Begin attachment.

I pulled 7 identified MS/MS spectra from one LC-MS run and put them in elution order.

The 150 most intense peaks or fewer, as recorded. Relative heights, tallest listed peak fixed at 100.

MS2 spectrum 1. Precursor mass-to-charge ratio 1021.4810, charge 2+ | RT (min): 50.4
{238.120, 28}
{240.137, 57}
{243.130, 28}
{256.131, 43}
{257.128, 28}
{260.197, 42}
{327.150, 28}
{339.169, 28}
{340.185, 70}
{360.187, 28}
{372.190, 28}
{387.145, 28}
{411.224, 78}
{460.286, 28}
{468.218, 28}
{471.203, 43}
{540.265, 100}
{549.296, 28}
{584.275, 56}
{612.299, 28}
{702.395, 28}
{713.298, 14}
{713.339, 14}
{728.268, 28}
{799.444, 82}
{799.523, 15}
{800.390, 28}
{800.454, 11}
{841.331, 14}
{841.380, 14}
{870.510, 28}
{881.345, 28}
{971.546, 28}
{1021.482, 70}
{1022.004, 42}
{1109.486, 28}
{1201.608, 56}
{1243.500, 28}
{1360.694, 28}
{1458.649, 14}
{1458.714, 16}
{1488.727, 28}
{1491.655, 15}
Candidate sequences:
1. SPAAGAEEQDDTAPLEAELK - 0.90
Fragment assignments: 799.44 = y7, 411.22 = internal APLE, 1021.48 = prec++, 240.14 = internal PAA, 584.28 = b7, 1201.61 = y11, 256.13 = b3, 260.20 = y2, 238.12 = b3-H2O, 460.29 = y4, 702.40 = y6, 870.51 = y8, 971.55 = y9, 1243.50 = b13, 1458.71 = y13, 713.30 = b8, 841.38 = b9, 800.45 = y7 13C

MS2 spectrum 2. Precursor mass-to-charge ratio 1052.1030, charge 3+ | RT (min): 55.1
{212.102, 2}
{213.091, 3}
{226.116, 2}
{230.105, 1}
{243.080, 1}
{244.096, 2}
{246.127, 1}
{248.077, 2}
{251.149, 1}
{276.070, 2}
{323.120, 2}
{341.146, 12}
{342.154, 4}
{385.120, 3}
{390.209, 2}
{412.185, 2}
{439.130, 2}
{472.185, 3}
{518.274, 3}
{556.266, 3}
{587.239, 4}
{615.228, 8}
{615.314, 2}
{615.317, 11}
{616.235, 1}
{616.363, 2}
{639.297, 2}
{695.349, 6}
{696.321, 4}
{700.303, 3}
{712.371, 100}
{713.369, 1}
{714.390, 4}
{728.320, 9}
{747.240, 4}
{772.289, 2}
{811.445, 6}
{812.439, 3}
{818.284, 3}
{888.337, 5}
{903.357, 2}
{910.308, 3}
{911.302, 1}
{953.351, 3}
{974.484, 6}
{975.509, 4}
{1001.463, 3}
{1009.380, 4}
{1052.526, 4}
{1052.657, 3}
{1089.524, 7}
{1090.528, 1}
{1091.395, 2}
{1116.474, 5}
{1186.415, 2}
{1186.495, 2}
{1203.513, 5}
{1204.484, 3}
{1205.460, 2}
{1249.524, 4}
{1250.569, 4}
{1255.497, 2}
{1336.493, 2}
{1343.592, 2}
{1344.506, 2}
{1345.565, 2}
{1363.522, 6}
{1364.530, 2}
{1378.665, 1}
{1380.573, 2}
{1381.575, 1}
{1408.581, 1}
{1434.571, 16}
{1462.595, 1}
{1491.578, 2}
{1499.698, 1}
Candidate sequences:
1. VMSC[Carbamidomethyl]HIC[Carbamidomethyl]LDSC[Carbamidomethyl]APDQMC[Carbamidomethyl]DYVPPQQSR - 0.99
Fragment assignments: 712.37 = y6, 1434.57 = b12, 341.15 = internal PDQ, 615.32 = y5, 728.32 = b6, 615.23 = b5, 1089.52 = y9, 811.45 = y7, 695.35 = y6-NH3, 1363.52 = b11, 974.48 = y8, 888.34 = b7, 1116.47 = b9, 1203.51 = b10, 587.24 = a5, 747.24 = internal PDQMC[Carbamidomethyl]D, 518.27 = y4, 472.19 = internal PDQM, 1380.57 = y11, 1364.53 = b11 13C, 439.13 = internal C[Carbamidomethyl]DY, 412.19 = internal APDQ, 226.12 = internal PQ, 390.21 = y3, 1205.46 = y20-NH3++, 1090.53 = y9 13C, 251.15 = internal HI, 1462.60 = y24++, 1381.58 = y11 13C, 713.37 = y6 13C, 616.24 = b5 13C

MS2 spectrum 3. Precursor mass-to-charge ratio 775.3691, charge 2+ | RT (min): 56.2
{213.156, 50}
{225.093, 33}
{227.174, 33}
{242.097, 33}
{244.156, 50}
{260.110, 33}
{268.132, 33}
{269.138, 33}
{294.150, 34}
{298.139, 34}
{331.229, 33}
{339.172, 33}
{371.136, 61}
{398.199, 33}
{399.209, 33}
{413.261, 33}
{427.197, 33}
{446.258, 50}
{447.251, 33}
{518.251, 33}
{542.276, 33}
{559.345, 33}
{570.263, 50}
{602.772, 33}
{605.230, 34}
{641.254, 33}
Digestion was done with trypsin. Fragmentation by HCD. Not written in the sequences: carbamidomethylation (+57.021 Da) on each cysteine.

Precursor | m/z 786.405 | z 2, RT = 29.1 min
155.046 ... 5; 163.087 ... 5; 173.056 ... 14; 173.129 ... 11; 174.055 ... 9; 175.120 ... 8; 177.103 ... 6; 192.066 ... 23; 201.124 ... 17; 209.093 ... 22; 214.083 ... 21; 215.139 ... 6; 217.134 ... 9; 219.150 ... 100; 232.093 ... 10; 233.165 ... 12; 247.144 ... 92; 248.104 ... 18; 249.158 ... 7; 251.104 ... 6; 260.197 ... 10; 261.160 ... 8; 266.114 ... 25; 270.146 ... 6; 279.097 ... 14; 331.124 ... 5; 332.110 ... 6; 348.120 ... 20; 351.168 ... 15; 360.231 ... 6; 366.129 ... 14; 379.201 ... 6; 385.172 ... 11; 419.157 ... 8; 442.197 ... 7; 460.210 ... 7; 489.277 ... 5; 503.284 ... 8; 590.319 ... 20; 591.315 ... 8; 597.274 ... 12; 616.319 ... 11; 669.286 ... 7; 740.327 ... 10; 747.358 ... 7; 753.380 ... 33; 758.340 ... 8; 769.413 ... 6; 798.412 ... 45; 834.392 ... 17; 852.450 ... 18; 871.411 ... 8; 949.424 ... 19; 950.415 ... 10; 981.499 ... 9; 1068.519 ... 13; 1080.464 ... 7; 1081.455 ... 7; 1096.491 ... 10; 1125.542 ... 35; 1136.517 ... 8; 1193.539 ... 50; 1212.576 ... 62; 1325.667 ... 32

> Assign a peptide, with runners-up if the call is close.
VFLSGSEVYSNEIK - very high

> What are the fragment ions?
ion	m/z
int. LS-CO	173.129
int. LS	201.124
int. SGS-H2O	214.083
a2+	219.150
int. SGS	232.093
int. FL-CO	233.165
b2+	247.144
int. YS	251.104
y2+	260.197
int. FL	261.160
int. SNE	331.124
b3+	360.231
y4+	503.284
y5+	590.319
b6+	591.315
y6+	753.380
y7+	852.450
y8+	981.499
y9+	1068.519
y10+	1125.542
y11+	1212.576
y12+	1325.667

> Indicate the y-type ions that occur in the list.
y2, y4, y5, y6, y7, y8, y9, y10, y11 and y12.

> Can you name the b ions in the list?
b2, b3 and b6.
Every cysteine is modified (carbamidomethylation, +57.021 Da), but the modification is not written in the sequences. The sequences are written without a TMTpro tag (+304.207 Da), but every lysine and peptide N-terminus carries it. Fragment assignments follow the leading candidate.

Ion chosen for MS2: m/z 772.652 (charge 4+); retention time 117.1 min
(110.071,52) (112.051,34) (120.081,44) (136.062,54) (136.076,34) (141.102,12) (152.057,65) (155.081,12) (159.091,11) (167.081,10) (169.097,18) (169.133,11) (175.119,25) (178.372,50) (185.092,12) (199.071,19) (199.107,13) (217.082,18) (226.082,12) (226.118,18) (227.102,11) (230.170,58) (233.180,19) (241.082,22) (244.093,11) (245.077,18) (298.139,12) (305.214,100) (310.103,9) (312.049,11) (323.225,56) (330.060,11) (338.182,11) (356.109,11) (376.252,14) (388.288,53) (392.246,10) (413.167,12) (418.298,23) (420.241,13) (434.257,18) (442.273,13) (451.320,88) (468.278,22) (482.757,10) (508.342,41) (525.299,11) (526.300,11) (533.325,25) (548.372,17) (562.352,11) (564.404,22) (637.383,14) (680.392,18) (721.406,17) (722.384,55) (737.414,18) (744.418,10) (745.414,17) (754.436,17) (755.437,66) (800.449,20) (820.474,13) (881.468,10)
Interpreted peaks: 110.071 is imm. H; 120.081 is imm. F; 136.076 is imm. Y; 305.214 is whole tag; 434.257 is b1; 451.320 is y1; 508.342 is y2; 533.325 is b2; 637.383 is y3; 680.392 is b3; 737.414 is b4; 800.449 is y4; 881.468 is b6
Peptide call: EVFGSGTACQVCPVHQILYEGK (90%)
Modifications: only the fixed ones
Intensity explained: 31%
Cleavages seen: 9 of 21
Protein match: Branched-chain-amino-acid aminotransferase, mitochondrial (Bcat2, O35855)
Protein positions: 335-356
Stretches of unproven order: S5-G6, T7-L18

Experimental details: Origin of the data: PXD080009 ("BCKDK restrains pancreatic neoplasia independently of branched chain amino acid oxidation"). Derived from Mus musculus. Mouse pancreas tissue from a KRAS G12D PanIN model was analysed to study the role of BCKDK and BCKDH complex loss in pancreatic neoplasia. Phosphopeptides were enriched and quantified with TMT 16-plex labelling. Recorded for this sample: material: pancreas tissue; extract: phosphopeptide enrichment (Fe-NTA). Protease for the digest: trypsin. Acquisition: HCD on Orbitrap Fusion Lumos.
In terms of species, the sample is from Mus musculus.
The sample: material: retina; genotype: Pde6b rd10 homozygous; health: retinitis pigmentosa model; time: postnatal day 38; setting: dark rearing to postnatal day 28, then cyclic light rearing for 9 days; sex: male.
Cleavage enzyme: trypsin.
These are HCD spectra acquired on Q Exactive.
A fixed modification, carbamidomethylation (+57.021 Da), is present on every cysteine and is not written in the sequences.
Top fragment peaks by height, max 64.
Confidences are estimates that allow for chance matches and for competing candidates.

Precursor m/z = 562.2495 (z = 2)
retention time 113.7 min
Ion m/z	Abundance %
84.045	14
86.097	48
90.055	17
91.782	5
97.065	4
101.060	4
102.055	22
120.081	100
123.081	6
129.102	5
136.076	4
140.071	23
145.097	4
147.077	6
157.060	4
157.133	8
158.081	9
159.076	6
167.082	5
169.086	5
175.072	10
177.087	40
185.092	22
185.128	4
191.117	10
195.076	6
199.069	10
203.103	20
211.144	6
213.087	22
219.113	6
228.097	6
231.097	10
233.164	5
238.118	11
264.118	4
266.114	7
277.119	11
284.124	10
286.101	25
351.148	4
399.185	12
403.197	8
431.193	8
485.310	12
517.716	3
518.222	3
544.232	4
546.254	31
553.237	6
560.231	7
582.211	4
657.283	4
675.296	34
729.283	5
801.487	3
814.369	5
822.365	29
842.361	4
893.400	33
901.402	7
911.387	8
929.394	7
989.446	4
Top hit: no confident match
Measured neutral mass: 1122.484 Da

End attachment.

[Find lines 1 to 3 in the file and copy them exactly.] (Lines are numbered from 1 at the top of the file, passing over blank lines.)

I pulled 7 identified MS/MS spectra from one LC-MS run and put them in elution order.

The 150 most intense peaks or fewer, as recorded. Relative heights, tallest listed peak fixed at 100.

MS2 spectrum 1. Precursor mass-to-charge ratio 1021.4810, charge 2+ | RT (min): 50.4